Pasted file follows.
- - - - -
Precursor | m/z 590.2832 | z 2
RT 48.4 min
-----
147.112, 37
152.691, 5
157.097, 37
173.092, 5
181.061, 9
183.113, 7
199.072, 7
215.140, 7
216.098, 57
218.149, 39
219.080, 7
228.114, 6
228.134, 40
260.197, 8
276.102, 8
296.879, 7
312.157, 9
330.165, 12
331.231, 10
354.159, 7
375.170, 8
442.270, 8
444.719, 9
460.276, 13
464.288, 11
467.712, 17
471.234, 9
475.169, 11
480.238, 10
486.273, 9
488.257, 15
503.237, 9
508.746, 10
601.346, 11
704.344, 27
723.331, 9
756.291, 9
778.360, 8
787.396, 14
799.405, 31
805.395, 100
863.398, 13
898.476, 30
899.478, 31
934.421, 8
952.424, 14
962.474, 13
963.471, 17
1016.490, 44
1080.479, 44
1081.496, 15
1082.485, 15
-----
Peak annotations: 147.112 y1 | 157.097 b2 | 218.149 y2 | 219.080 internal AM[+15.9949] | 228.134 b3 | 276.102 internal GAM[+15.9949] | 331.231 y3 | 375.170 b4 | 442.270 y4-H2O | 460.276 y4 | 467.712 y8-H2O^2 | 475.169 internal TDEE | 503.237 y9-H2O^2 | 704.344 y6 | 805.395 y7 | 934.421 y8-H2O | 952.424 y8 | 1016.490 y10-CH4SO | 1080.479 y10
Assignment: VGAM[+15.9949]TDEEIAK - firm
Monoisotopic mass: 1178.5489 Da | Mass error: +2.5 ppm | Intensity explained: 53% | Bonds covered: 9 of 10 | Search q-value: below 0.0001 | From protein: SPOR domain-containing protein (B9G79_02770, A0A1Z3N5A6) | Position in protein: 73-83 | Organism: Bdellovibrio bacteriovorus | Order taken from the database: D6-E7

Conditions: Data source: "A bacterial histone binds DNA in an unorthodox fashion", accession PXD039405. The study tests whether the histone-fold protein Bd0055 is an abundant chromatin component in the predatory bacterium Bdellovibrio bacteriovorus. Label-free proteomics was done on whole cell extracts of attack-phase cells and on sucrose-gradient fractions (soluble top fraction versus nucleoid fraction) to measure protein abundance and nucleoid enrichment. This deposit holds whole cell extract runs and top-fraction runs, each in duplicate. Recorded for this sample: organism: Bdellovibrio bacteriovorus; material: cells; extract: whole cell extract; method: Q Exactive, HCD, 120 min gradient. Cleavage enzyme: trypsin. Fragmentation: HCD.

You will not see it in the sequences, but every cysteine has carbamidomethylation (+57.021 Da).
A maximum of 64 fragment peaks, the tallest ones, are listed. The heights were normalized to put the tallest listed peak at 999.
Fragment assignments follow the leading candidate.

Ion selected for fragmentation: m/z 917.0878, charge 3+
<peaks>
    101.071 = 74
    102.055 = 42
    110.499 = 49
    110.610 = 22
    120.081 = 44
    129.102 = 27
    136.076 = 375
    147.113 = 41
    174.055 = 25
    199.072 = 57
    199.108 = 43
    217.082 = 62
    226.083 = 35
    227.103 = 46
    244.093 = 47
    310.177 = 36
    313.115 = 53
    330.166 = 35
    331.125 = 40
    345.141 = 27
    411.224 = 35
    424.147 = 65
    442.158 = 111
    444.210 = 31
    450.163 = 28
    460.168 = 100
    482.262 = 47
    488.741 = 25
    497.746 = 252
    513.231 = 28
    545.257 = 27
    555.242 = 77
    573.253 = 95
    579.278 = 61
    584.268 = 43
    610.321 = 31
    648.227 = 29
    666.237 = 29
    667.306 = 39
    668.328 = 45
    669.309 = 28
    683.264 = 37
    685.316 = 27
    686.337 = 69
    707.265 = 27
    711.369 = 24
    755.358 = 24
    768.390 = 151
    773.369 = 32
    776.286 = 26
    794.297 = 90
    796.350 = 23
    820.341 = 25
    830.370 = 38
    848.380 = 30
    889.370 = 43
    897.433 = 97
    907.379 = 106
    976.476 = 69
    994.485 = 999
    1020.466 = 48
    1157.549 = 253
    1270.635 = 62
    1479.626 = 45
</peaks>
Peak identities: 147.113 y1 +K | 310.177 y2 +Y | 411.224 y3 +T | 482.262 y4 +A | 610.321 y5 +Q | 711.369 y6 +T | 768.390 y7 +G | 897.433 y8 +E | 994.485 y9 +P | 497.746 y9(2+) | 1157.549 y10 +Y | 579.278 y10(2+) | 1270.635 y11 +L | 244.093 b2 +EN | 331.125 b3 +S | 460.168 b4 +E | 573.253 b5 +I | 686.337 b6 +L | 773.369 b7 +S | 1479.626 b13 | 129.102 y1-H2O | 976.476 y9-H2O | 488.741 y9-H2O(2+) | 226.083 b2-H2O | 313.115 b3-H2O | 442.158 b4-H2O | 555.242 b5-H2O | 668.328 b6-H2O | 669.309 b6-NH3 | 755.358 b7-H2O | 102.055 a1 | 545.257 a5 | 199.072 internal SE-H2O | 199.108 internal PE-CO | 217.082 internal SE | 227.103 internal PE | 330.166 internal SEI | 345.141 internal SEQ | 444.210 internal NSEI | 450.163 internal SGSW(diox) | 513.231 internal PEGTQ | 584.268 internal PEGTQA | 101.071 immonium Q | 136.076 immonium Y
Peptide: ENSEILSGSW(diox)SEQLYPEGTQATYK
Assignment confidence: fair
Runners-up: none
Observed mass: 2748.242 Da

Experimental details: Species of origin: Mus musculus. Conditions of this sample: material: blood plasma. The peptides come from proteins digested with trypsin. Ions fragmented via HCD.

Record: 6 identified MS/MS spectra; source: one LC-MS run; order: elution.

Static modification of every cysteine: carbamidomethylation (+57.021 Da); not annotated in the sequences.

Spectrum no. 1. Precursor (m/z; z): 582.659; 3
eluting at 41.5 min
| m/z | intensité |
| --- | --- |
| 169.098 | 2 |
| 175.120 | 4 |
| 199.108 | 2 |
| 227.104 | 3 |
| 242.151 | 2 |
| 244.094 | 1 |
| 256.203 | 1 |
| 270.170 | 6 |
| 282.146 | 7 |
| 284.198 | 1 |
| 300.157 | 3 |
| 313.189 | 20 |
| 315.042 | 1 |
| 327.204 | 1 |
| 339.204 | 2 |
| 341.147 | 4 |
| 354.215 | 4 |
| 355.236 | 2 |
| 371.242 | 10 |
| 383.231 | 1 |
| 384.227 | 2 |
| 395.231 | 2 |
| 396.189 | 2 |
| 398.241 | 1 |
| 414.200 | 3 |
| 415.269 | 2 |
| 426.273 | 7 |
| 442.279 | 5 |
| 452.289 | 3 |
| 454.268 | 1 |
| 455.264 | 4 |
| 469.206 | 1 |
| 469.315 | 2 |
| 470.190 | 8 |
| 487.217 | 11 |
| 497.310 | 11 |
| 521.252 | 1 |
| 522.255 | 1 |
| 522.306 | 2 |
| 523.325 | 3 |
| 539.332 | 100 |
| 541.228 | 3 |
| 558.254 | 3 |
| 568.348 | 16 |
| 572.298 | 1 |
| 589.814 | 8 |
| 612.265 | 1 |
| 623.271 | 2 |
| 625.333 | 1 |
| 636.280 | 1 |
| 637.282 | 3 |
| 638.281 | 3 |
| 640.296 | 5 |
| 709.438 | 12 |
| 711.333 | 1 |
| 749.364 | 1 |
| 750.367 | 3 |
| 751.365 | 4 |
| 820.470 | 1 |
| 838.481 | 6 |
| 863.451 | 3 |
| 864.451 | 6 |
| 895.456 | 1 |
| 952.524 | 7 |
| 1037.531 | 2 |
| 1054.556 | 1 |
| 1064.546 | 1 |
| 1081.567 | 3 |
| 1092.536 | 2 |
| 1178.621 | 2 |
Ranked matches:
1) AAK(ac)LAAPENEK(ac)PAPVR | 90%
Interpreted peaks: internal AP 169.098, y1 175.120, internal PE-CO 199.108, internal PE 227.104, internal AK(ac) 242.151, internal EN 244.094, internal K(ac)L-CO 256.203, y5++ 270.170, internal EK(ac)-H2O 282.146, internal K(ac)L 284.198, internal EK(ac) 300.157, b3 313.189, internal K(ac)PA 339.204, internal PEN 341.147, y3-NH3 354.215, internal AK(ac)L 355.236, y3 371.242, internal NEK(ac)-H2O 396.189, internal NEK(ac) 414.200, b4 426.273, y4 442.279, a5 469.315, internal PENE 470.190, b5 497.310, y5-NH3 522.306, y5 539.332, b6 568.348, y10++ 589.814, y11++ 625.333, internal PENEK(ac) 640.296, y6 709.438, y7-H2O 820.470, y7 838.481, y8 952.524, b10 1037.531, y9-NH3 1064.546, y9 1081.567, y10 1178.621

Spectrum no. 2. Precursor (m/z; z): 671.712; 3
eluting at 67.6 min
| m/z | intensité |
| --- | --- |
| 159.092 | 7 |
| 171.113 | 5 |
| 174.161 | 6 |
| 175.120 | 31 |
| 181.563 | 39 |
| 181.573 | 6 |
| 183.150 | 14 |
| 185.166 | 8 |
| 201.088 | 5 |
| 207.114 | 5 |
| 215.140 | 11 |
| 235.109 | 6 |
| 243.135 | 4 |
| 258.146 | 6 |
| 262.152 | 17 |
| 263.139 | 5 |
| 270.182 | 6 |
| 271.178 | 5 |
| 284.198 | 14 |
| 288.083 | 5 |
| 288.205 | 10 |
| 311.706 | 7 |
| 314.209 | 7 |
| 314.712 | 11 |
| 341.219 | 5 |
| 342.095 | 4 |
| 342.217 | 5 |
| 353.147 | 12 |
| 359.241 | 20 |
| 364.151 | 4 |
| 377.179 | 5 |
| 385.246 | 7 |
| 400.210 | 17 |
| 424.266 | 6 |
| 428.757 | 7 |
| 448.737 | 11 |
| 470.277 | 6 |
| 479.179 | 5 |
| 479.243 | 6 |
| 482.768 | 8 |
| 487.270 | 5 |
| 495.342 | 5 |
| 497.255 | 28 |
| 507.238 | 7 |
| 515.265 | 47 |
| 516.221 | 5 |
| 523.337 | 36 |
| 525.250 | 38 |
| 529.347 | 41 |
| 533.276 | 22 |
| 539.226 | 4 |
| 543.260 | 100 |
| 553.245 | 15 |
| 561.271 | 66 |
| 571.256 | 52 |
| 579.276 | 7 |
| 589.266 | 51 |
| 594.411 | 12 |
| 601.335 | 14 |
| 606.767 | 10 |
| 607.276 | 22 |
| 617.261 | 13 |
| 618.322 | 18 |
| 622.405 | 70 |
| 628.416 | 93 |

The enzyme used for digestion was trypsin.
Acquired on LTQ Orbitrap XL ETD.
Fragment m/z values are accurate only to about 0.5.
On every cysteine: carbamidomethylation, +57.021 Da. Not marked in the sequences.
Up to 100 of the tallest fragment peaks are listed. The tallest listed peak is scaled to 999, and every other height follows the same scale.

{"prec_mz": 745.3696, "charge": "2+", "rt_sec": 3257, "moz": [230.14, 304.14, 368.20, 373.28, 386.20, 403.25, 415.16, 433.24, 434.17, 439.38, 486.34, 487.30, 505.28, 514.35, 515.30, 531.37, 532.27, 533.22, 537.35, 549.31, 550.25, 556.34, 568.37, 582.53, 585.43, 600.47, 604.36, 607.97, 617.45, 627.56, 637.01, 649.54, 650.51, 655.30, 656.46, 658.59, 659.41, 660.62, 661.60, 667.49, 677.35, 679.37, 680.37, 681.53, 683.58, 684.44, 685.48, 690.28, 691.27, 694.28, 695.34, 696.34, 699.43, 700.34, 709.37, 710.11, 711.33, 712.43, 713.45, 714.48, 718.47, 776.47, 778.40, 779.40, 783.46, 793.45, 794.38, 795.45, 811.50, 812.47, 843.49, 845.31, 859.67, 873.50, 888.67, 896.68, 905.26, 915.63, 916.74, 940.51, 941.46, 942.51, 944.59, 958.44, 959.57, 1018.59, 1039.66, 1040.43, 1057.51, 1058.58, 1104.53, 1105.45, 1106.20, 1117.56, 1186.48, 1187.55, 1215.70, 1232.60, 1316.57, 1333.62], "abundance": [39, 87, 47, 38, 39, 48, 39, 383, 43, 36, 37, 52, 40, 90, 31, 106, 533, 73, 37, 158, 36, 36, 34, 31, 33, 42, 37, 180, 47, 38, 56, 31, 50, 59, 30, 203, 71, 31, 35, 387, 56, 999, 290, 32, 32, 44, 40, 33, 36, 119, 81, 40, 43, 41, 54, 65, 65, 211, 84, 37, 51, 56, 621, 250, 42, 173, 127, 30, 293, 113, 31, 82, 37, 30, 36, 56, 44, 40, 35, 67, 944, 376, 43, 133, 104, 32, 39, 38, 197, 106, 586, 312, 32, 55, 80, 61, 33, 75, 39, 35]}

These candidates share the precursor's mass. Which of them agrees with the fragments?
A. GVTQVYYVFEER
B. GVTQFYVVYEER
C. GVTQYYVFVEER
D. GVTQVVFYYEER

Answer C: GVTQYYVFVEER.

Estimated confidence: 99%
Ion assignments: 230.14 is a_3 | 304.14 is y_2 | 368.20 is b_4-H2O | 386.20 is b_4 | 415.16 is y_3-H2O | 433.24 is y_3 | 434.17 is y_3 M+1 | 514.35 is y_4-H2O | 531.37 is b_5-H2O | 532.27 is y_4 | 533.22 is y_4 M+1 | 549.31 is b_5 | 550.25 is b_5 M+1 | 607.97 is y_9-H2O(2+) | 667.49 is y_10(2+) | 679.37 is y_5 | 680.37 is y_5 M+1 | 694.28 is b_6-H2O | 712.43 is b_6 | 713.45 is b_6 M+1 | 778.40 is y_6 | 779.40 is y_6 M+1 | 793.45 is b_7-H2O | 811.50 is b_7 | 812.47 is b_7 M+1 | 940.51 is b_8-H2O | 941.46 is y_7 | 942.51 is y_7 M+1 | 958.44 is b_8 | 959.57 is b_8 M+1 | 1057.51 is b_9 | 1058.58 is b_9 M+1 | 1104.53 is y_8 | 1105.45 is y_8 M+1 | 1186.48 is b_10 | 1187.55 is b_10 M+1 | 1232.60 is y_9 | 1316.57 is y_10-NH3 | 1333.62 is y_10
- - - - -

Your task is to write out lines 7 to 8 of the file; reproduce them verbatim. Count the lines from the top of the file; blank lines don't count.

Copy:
173.092, 5
181.061, 9